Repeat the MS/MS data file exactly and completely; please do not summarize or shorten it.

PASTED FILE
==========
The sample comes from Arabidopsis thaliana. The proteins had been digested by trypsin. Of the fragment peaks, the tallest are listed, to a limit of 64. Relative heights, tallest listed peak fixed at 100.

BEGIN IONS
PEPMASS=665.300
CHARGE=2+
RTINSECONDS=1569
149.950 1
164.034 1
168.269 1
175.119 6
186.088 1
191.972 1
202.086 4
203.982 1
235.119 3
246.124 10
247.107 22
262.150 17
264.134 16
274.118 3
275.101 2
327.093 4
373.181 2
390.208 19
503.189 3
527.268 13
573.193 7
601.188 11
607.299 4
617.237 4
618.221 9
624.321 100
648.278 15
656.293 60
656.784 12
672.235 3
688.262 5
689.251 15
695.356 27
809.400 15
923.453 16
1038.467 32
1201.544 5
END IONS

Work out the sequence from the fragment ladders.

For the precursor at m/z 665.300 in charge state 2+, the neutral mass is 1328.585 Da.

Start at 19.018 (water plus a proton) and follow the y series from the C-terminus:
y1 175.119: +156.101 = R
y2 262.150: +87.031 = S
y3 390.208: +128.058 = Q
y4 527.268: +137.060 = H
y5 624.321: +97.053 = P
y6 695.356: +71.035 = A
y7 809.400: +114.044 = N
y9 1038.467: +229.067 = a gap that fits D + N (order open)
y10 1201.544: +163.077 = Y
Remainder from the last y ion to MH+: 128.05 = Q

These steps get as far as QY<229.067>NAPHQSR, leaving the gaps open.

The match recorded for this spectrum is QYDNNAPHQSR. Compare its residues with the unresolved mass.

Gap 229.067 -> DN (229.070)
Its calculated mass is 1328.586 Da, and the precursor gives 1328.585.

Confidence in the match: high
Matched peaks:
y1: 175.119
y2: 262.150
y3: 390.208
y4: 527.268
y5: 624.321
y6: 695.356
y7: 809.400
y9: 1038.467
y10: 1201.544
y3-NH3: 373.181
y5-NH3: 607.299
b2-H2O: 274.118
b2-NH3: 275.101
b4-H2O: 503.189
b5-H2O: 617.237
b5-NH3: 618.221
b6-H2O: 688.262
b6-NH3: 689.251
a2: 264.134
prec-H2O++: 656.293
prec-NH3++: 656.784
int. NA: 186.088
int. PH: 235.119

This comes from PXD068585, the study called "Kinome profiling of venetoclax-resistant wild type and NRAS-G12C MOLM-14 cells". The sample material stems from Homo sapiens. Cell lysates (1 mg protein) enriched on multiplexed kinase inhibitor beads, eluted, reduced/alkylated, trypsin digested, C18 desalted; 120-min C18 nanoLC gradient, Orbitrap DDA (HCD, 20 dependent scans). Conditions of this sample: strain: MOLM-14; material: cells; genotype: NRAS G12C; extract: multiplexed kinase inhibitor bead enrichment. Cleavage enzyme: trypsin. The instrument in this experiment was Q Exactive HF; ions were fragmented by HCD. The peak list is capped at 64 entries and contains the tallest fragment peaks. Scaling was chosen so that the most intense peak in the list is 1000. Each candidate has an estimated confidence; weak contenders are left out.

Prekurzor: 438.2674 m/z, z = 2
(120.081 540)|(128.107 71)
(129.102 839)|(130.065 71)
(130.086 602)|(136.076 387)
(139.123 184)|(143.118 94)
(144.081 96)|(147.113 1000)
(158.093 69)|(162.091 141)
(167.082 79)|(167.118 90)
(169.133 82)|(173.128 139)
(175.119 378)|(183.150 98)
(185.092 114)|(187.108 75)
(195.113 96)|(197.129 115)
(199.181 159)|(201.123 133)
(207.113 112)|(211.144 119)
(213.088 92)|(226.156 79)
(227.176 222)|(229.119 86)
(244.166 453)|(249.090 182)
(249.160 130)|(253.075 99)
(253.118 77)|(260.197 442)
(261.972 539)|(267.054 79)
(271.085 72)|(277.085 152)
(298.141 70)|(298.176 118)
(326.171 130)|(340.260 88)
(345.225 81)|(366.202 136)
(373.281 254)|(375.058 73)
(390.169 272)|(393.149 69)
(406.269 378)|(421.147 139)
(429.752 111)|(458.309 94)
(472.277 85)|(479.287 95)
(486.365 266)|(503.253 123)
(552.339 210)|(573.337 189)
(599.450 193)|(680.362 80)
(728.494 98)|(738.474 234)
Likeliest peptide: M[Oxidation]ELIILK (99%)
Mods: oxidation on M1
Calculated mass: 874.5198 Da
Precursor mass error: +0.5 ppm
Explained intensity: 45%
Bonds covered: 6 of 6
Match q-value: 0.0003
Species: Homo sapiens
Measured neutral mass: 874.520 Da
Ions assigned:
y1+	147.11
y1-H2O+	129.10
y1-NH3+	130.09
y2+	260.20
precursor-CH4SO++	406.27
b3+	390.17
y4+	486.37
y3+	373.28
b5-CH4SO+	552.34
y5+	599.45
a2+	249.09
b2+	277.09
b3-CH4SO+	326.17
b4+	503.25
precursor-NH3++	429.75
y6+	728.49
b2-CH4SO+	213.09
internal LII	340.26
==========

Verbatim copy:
The sample comes from Arabidopsis thaliana. The proteins had been digested by trypsin. Of the fragment peaks, the tallest are listed, to a limit of 64. Relative heights, tallest listed peak fixed at 100.

BEGIN IONS
PEPMASS=665.300
CHARGE=2+
RTINSECONDS=1569
149.950 1
164.034 1
168.269 1
175.119 6
186.088 1
191.972 1
202.086 4
203.982 1
235.119 3
246.124 10
247.107 22
262.150 17
264.134 16
274.118 3
275.101 2
327.093 4
373.181 2
390.208 19
503.189 3
527.268 13
573.193 7
601.188 11
607.299 4
617.237 4
618.221 9
624.321 100
648.278 15
656.293 60
656.784 12
672.235 3
688.262 5
689.251 15
695.356 27
809.400 15
923.453 16
1038.467 32
1201.544 5
END IONS

Work out the sequence from the fragment ladders.

For the precursor at m/z 665.300 in charge state 2+, the neutral mass is 1328.585 Da.

Start at 19.018 (water plus a proton) and follow the y series from the C-terminus:
y1 175.119: +156.101 = R
y2 262.150: +87.031 = S
y3 390.208: +128.058 = Q
y4 527.268: +137.060 = H
y5 624.321: +97.053 = P
y6 695.356: +71.035 = A
y7 809.400: +114.044 = N
y9 1038.467: +229.067 = a gap that fits D + N (order open)
y10 1201.544: +163.077 = Y
Remainder from the last y ion to MH+: 128.05 = Q

These steps get as far as QY<229.067>NAPHQSR, leaving the gaps open.

The match recorded for this spectrum is QYDNNAPHQSR. Compare its residues with the unresolved mass.

Gap 229.067 -> DN (229.070)
Its calculated mass is 1328.586 Da, and the precursor gives 1328.585.

Confidence in the match: high
Matched peaks:
y1: 175.119
y2: 262.150
y3: 390.208
y4: 527.268
y5: 624.321
y6: 695.356
y7: 809.400
y9: 1038.467
y10: 1201.544
y3-NH3: 373.181
y5-NH3: 607.299
b2-H2O: 274.118
b2-NH3: 275.101
b4-H2O: 503.189
b5-H2O: 617.237
b5-NH3: 618.221
b6-H2O: 688.262
b6-NH3: 689.251
a2: 264.134
prec-H2O++: 656.293
prec-NH3++: 656.784
int. NA: 186.088
int. PH: 235.119

This comes from PXD068585, the study called "Kinome profiling of venetoclax-resistant wild type and NRAS-G12C MOLM-14 cells". The sample material stems from Homo sapiens. Cell lysates (1 mg protein) enriched on multiplexed kinase inhibitor beads, eluted, reduced/alkylated, trypsin digested, C18 desalted; 120-min C18 nanoLC gradient, Orbitrap DDA (HCD, 20 dependent scans). Conditions of this sample: strain: MOLM-14; material: cells; genotype: NRAS G12C; extract: multiplexed kinase inhibitor bead enrichment. Cleavage enzyme: trypsin. The instrument in this experiment was Q Exactive HF; ions were fragmented by HCD. The peak list is capped at 64 entries and contains the tallest fragment peaks. Scaling was chosen so that the most intense peak in the list is 1000. Each candidate has an estimated confidence; weak contenders are left out.

Prekurzor: 438.2674 m/z, z = 2
(120.081 540)|(128.107 71)
(129.102 839)|(130.065 71)
(130.086 602)|(136.076 387)
(139.123 184)|(143.118 94)
(144.081 96)|(147.113 1000)
(158.093 69)|(162.091 141)
(167.082 79)|(167.118 90)
(169.133 82)|(173.128 139)
(175.119 378)|(183.150 98)
(185.092 114)|(187.108 75)
(195.113 96)|(197.129 115)
(199.181 159)|(201.123 133)
(207.113 112)|(211.144 119)
(213.088 92)|(226.156 79)
(227.176 222)|(229.119 86)
(244.166 453)|(249.090 182)
(249.160 130)|(253.075 99)
(253.118 77)|(260.197 442)
(261.972 539)|(267.054 79)
(271.085 72)|(277.085 152)
(298.141 70)|(298.176 118)
(326.171 130)|(340.260 88)
(345.225 81)|(366.202 136)
(373.281 254)|(375.058 73)
(390.169 272)|(393.149 69)
(406.269 378)|(421.147 139)
(429.752 111)|(458.309 94)
(472.277 85)|(479.287 95)
(486.365 266)|(503.253 123)
(552.339 210)|(573.337 189)
(599.450 193)|(680.362 80)
(728.494 98)|(738.474 234)
Likeliest peptide: M[Oxidation]ELIILK (99%)
Mods: oxidation on M1
Calculated mass: 874.5198 Da
Precursor mass error: +0.5 ppm
Explained intensity: 45%
Bonds covered: 6 of 6
Match q-value: 0.0003
Species: Homo sapiens
Measured neutral mass: 874.520 Da
Ions assigned:
y1+	147.11
y1-H2O+	129.10
y1-NH3+	130.09
y2+	260.20
precursor-CH4SO++	406.27
b3+	390.17
y4+	486.37
y3+	373.28
b5-CH4SO+	552.34
y5+	599.45
a2+	249.09
b2+	277.09
b3-CH4SO+	326.17
b4+	503.25
precursor-NH3++	429.75
y6+	728.49
b2-CH4SO+	213.09
internal LII	340.26